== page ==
By John Allen, CEO of Bluestone Capital Partners
Amidst headline grabbing thunderstorms and a record breaking season for our very own Nationals, it has been an eventful summer in the Washington, DC region and another dynamic summer in the U.S. defense and government services marketplace.
The only thing certain in the defense and government services market these days is uncertainty. Last summer, companies in the industry faced tremendous uncertainty from the debt ceiling debate. Prior to that was the threatened government shut down, a series of continuing resolutions, the push toward insourcing, and a financial crisis of epic proportions. The risk of sequestration poses the latest – and arguably most significant – threat to defense and government services companies. All of this uncertainty is no doubt burdensome to executives and business owners in the industry. It is, however, the “not so new normal” for companies in the sector.
The Case for Upside
While the bad news surrounding defense and government services companies is well documented, the case for upside can be made. Public company valuations in the sector are at historically low levels. Defense prime contractors and mid-tier government IT services businesses are currently trading at an average of 5.5 times EBITDA. These multiples represent a discount of approximately 20% relative to valuations seen for similar companies in the mid-90s, the last time the sector faced a declining budgetary environment. It seems logical that the sector should at least trade at valuation levels similar to those of the 1990s, especially when considering the unlikelihood that potential budget cuts – even in a sequestration scenario – are any more severe than spending reductions in the post-Reagan years.
Defense and government services companies could experience greater upside if sequestration does not happen and/or more palatable deficit reduction alternatives emerge. While this certainly is a “big if,” there are many reasons to believe that the sequestration axe will not fall. First, there is the fragile state of the overall economy. The mere threat of sequestration has arguably impeded economic growth and stifled job creation. Moreover, multiple high profile studies show that sequestration could have a devastating effect on the economy. So, in a case of unintended consequences all too familiar in Washington, the concept of reducing government spending by sequestration has actually made it harder to reduce spending.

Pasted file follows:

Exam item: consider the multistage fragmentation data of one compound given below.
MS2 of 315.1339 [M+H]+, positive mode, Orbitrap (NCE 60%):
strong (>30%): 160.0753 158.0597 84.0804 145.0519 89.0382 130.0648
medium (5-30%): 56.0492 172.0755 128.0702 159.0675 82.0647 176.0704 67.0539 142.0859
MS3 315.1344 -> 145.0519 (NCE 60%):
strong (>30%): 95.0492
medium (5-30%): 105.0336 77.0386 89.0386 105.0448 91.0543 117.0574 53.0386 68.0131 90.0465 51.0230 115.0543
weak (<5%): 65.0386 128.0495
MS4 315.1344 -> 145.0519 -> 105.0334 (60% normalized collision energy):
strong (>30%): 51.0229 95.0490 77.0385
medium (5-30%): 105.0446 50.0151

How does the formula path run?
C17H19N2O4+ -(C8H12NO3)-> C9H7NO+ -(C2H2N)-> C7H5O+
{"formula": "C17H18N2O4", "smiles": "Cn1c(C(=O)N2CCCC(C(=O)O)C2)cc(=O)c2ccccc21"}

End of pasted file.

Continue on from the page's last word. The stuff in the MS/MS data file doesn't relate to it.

Second, in a strange sort of way there is actually bipartisan support for stopping sequestration as it is currently defined. Leaders on both sides of the aisle are sounding alarm bells regarding the potential adverse effects of across-the-board spending cuts. Defense Secretary Leon Panetta is steadfast in his claims that sequestration will be devastating to the military. Republicans are equally vocal in their criticism of sequestration, with the likes of Senator John McCain saying that sequestration will lead to an “inability to defend the Nation” and Senator Lindsey Graham calling sequestration the “dumbest idea” ever from Congress, the dumb idea factory. Election year politics makes the environment challenging for a sequestration solution prior to November. With members of both political parties eager for a resolution, however, it seems possible that a solution will emerge before the ultimate day of reckoning arrives.
No Standing Still
Despite persistent uncertainty, negative news and political gridlock, companies in the defense and government services sector are not standing still. Strategic acquirers of all shapes and sizes have completed one or more acquisitions this year. This includes the likes of CACI, General Dynamics, ManTech, and SAIC, among others. Private equity groups and their portfolio companies are increasingly active buyers, having accounted for approximately 40% of completed transactions so far this year.
Activity in the market isn’t only about buying, as the pace of divestitures is accelerating too. Privately-held companies are also finding success on the sale front, particularly companies that hold strategic contract vehicles, are positioned in attractive growth segments of the market, or have proprietary technology or solutions. Admittedly, however, buyers are sharpening their focus on a narrow set of “must have” acquisition criteria, so an increasingly small number of transactions are being completed at the high end of the value spectrum (10x+ EBITDA).
As the precedent of the 1990s demonstrates, companies and private equity groups that take the lead in executing M&A strategies in a rapidly evolving market can reap great rewards. That said, a little less volatility along the way would be appreciated.